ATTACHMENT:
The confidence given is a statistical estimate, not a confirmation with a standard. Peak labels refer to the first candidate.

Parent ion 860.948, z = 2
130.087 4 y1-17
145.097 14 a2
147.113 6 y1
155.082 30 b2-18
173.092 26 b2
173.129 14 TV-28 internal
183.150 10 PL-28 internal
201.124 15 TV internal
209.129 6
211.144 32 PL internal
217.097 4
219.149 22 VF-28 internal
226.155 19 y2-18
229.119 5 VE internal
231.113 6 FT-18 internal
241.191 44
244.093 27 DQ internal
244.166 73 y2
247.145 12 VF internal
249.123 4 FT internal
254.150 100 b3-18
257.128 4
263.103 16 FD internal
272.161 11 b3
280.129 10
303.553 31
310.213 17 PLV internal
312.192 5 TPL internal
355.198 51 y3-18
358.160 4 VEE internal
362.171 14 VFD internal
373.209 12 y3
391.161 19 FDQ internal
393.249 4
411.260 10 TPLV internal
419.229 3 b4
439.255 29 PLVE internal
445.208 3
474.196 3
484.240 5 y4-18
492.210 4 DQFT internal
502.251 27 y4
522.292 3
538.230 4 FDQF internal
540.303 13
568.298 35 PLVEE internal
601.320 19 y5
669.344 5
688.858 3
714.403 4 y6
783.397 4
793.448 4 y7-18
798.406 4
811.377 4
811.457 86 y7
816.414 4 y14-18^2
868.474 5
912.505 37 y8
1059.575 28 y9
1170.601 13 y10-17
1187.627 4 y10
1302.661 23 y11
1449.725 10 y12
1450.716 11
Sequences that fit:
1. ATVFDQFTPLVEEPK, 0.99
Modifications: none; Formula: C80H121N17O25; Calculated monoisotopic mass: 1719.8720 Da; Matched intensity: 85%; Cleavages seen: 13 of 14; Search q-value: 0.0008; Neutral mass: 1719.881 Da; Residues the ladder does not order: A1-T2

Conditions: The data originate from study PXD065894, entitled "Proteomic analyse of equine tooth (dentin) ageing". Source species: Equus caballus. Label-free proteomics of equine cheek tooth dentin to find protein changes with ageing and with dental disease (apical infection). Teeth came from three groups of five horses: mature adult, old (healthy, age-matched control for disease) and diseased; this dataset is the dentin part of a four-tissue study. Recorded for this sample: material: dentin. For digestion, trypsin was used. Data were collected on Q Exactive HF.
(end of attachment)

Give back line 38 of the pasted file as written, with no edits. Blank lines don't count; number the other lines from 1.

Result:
419.229 3 b4